Fighting for the soul of a political party


The seemingly never-ending slog of choosing candidates for president has more to offer than dick measuring contests and misogynist attacks on people’s wives. It’s an opportunity to define the vision of the two major political parties and send a message to politicians about the future we want for our country. 

Both parties find themselves at something of a crossroads. For Democrats, they are feeling the power and urgency of the Black Lives Matter movement and the need to push for racial justice. They’re recognizing the growing influence of voters of color and taking bolder positions on immigration. Bernie Sanders is stoking a fierce distaste for corporate politics and energy around fighting economic inequality. For Republicans, they are manifesting eight years of anger, frustration and racism in reaction to the Obama presidency, and spotlighting the most shameful and offensive elements of their party. These are both trends that progressives can take advantage of in pushing a bolder vision for the future.

For months, no one believed Donald Trump was a legitimate presidential candidate. We understandably laughed off his antics and reveled in the disgrace he was bringing to the Republican Party. But we’re not laughing anymore, especially not so-called “establishment” Republicans. They’ve insisted that Trump would fade away and an establishment candidate would emerge to lead a legitimate campaign. But as Frank Rich writes in New York Magazinethey have to come face to face with the fact that Trump isn’t actually fringe in their party; in fact he “has smashed the illusion, one I harbored as much as anyone, that there’s still some center-right GOP Establishment that could restore old-school Republican order if the crazies took over the asylum.”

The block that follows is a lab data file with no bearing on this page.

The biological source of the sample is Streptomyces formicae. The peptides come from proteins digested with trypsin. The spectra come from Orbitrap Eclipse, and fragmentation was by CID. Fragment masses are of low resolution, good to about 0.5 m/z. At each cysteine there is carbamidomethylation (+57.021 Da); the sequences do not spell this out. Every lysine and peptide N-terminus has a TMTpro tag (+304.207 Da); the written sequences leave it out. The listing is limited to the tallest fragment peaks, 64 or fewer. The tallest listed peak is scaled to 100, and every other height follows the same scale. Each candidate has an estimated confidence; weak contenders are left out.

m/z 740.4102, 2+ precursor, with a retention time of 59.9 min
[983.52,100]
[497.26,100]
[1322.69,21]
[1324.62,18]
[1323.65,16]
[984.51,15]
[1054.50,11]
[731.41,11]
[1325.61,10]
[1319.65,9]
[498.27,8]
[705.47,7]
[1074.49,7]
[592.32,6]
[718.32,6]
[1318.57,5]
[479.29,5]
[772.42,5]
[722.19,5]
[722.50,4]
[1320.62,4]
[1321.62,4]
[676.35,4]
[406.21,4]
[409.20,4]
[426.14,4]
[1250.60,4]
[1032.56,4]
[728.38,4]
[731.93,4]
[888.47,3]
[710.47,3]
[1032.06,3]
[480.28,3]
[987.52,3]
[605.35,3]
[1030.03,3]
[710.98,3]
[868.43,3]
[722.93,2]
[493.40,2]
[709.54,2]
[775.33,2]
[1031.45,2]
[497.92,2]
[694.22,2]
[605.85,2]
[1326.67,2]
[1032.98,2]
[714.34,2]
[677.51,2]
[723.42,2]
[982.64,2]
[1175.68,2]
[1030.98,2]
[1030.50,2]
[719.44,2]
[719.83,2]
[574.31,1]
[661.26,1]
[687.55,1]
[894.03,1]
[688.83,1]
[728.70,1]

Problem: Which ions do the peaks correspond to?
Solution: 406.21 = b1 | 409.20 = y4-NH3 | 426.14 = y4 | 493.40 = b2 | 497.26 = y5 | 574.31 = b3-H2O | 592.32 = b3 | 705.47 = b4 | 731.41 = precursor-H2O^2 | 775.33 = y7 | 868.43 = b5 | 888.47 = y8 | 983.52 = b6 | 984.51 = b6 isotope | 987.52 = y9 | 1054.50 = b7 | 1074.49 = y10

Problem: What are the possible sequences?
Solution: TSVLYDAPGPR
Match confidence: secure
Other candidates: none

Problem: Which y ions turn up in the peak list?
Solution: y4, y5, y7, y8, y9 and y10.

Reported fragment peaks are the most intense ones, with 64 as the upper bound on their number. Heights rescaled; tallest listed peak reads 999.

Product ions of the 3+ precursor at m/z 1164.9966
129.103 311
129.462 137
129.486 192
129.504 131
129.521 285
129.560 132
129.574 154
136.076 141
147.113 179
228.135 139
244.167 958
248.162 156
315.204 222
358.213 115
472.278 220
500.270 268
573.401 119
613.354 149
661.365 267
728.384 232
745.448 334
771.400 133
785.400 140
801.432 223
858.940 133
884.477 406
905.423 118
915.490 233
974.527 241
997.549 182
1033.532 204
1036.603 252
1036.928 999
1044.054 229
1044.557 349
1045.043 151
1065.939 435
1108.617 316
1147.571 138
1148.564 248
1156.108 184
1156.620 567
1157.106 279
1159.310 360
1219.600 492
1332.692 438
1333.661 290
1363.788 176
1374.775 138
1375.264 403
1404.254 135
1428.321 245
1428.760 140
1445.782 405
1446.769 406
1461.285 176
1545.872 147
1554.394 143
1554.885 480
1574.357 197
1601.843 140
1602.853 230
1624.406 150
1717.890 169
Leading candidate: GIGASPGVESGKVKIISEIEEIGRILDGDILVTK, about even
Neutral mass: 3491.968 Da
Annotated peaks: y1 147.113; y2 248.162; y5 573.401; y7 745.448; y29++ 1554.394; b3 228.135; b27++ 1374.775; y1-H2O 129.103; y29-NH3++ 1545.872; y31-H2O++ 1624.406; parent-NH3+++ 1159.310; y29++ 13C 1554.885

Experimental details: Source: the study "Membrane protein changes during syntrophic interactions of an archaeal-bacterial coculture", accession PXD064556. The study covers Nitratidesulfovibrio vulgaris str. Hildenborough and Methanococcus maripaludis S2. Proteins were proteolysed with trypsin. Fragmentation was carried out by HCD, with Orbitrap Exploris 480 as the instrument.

Rich calls out the fact that Trump’s blatant racism is right at home in the GOP:

The fiction that Trump’s exploitation of racial resentments is a shocking breach of Republican values has been fiercely asserted by Romney, Ryan, and the rest of the GOP Establishment for the obvious reason: A nearly all-white party, staring down the barrel of a looming minority-white America, can’t compete in national elections unless it can claim to have retained its founding identity as the party of Lincoln. That’s why there have been so many recent revisionist histories in conservative publications (not to mention a book by Joe Scarborough) attempting to sanitize the racial animus of the Goldwater-Nixon “Southern strategy” of a half-century ago. As voters went to the polls on Super Tuesday, March 1, Bret Stephens, a conservative columnist at the Journal who loathes Trump, captured the Establishment’s panic that Trump might now be sabotaging that elaborate airbrushing effort. “It would be terrible to think the left was right about the right all these years,” he wrote, and to discover that its “tendentious” accusations of “racial prejudice” were validated by Trump’s success among the Republican electorate of 2016.